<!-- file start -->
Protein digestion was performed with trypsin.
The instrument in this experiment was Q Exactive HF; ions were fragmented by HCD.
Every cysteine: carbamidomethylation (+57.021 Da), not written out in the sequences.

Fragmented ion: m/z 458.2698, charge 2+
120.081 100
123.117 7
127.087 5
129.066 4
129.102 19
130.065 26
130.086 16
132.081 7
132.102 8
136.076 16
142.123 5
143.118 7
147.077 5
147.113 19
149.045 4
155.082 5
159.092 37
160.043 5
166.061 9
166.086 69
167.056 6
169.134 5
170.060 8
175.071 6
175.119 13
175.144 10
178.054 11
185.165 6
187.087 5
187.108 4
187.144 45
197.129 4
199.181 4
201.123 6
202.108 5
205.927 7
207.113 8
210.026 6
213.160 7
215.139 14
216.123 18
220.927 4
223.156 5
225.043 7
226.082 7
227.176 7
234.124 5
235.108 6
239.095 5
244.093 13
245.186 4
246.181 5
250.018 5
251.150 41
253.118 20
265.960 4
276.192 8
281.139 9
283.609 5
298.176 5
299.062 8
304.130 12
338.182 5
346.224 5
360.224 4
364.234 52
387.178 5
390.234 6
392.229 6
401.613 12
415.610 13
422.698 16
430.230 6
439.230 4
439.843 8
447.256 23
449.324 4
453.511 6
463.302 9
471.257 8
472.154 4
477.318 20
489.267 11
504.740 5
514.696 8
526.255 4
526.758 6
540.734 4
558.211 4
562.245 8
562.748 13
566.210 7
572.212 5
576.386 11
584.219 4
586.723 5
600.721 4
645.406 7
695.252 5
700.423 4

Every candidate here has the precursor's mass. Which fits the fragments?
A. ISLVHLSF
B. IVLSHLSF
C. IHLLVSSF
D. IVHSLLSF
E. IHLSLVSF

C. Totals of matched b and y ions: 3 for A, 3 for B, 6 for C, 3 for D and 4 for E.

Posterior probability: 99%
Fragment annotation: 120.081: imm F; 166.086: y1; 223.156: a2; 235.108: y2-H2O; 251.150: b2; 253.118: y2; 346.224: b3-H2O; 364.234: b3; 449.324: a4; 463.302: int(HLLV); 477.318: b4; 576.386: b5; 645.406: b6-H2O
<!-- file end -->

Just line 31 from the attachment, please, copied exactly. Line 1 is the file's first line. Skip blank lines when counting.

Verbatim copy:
178.054 11